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Electric car better investment than solar

NZ NewswireNZ Newswire 3/06/2016 Pattrick Smellie

Electric car charging outside a house: An electric car © Getty Images An electric car The extra expense of an electric vehicle roughly equates to the cost of installing roof-top solar electricity generation, making it a better investment for environmental outcomes, says John Hancock, the head of the Smart Grid Forum.

The forum, a future-casting electricity industry group established by the Ministry of Business, Innovation and Employment, has released a new report on how internet-enabled electricity management might shape the sector's future.

"While installing solar panels on your house may mean cheaper power bills, which may be great for the individual consumer, it isn't really doing anything to reduce New Zealand's carbon emissions," said Hancock, chairman of the Smart Grid Forum.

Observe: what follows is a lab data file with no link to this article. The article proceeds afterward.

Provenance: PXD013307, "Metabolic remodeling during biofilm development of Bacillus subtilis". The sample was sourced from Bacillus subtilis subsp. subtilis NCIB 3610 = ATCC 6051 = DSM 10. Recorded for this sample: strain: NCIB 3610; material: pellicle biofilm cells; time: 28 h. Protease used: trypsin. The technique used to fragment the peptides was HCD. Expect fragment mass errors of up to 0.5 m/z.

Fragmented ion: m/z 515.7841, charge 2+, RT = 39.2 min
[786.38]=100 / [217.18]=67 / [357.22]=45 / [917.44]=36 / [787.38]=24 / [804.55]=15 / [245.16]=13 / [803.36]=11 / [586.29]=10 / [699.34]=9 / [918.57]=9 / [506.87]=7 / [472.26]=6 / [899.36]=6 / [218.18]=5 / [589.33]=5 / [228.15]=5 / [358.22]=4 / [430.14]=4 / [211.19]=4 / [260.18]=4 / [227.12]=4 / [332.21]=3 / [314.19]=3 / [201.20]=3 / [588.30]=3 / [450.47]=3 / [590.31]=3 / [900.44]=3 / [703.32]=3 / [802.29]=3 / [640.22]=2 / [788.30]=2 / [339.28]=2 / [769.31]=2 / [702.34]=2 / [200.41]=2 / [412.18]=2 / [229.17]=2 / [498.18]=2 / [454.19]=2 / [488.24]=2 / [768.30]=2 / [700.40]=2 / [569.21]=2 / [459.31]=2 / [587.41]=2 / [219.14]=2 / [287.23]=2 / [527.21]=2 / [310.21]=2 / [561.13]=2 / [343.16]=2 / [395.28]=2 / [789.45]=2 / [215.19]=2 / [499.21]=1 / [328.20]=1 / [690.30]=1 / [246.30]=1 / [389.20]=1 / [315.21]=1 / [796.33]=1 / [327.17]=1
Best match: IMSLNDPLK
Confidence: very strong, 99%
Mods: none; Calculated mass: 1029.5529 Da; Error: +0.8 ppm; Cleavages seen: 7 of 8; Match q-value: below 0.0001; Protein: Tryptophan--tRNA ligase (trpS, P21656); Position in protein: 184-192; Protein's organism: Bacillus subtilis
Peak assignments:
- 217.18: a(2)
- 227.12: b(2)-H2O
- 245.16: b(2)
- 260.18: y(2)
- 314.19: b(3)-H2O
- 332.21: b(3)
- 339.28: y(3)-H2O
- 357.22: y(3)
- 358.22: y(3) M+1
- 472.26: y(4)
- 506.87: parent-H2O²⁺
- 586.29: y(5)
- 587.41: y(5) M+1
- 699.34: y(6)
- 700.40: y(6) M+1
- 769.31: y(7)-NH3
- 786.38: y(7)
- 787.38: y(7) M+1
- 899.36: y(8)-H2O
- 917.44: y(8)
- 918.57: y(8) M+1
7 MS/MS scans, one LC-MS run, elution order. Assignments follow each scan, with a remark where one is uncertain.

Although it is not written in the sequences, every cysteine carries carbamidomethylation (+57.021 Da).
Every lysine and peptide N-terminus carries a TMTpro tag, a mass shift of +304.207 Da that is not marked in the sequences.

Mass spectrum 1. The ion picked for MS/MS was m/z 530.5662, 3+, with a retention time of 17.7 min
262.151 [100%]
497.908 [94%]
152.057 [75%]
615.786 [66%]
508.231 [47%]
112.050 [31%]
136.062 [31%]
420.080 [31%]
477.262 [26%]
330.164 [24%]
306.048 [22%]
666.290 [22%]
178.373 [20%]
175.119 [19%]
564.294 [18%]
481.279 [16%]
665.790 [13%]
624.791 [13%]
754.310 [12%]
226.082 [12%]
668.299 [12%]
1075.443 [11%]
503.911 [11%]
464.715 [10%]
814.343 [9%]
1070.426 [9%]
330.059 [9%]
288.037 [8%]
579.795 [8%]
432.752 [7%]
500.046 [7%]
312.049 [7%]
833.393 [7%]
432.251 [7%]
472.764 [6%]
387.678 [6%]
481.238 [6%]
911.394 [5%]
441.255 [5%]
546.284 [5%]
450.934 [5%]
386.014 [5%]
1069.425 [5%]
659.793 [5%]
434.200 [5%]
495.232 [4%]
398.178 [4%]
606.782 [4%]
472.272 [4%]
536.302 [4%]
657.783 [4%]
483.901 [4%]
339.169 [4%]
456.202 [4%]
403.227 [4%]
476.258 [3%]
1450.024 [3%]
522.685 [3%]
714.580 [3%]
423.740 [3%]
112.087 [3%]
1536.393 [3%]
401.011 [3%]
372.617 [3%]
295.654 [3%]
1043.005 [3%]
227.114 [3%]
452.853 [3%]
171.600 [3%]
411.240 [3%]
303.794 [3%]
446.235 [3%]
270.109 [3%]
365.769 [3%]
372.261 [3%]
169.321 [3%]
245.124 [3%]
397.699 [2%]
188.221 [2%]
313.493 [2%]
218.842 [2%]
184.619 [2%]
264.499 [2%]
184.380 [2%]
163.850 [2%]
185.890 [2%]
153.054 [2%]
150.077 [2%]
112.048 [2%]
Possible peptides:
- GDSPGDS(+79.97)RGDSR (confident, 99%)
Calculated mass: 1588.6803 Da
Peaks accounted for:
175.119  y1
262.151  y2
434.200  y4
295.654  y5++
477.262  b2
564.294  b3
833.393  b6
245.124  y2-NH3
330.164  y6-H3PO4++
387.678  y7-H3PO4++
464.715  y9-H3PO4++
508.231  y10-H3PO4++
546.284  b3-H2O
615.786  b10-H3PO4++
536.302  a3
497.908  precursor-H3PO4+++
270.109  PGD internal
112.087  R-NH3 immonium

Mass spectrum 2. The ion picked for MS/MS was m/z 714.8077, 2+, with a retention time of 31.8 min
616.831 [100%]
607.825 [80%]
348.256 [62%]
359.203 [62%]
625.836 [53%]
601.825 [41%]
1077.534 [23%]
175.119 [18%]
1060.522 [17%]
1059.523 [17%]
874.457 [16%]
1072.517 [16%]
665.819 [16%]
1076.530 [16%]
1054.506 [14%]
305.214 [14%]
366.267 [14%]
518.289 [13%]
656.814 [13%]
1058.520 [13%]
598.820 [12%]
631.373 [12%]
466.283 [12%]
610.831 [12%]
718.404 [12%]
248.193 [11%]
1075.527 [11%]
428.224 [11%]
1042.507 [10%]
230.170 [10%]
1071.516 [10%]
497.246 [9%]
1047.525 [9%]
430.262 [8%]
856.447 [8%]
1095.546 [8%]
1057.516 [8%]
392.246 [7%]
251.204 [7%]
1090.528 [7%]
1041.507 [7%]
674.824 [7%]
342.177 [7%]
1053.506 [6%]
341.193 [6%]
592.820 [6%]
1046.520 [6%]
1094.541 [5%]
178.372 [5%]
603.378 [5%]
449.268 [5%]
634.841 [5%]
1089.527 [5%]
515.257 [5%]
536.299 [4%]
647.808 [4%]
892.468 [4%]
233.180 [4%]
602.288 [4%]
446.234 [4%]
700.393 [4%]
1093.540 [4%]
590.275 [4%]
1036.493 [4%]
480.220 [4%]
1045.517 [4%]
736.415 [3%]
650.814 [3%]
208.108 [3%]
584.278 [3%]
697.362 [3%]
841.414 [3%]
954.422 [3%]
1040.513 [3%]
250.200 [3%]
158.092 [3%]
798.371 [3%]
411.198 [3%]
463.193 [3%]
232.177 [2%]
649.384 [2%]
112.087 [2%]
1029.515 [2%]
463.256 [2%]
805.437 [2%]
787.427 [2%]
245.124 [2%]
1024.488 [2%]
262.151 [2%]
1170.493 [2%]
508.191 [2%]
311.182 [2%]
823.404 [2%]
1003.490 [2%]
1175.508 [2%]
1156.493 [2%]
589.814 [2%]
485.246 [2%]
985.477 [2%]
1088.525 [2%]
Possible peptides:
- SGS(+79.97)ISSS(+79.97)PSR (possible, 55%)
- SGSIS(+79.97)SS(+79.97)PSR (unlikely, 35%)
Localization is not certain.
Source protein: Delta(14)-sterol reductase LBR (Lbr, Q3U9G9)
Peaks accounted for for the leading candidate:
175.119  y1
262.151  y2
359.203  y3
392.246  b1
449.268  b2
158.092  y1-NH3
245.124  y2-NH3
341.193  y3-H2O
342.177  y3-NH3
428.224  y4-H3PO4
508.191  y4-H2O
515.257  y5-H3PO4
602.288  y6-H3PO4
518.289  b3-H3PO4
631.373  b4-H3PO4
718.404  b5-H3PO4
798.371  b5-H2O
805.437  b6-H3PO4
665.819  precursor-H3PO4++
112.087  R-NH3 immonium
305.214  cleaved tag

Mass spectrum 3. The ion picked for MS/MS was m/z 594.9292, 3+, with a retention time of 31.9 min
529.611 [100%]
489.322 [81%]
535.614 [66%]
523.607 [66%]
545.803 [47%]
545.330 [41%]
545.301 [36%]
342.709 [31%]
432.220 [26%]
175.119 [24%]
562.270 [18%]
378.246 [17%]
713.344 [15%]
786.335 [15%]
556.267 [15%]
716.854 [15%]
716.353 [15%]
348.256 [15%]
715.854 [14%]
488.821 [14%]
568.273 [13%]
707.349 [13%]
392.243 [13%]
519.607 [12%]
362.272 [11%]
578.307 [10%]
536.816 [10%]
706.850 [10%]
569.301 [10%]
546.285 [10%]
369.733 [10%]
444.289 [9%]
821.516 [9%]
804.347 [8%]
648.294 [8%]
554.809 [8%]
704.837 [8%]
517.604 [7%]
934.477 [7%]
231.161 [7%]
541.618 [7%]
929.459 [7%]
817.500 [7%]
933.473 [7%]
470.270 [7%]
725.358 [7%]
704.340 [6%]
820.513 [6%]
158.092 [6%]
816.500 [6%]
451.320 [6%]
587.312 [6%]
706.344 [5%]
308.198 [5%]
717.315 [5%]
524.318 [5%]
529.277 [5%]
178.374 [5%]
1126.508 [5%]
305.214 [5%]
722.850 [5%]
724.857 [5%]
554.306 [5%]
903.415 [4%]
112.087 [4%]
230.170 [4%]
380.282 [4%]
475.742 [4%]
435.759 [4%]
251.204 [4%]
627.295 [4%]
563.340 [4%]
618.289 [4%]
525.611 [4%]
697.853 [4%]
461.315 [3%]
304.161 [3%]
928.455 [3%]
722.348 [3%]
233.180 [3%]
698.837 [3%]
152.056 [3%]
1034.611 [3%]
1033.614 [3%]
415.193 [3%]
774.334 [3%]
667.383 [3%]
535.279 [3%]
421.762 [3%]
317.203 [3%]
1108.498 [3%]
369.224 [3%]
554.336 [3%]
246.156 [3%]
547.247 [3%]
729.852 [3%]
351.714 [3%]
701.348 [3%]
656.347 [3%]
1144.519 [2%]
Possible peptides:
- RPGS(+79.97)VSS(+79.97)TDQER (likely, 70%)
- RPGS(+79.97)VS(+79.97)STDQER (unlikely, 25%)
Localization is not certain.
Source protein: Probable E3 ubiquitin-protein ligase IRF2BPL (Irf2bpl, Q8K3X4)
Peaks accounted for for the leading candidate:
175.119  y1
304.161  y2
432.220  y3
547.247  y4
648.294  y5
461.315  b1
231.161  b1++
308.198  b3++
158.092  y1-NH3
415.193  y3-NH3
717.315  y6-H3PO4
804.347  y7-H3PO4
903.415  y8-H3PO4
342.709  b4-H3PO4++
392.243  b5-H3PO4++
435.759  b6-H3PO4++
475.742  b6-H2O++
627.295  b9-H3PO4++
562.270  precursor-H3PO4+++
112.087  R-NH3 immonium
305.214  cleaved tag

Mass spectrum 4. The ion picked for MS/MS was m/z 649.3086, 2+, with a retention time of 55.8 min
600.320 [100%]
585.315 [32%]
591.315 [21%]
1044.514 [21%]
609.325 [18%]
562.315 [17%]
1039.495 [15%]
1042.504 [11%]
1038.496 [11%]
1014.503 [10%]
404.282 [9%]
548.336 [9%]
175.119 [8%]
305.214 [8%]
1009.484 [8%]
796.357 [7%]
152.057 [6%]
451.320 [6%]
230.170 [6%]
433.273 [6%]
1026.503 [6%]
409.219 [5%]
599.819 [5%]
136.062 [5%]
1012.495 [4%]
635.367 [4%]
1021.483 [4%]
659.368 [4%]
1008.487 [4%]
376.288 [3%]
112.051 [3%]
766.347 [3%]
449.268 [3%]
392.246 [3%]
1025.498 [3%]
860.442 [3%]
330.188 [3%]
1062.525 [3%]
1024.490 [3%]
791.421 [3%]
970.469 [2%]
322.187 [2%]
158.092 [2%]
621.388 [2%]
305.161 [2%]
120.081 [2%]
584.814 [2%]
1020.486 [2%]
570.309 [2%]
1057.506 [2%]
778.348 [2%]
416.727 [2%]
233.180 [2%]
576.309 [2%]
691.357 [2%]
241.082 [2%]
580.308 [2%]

"On the other hand, buying an EV instead of a diesel or petrol-powered car has a clear impact.

"EVs are still quite expensive, but the amount someone would normally spend on installing solar roughly covers the additional cost of an EV over a new petrol or diesel car," said Hancock.

"From a national perspective, we'd reduce emissions more if people bought EVs rather than installing solar."

Rooftop solar PV typically cost around $10,000 to install, while the cost of a plug-in hybrid EV is around $12,000 more than the cost of a petrol or diesel model, he said.

The conclusion is likely to dismay solar PV enthusiasts who tout the technology not only as a money-saving but a planet-saving move to reduce carbon emissions.

With 80 per cent-plus renewable electricity already from hydro, wind and geothermal resources, "solar PV uptake is unlikely to result in significantly better or worse outcomes (for national carbon emissions) than would be achieved otherwise," says the report, which draws on a range of recent studies.

The wider report says the development of smart grids, "using new technologies, IT and communications systems to increase consumer choice and the efficiency of the power system, have real potential to reduce carbon emissions around the world."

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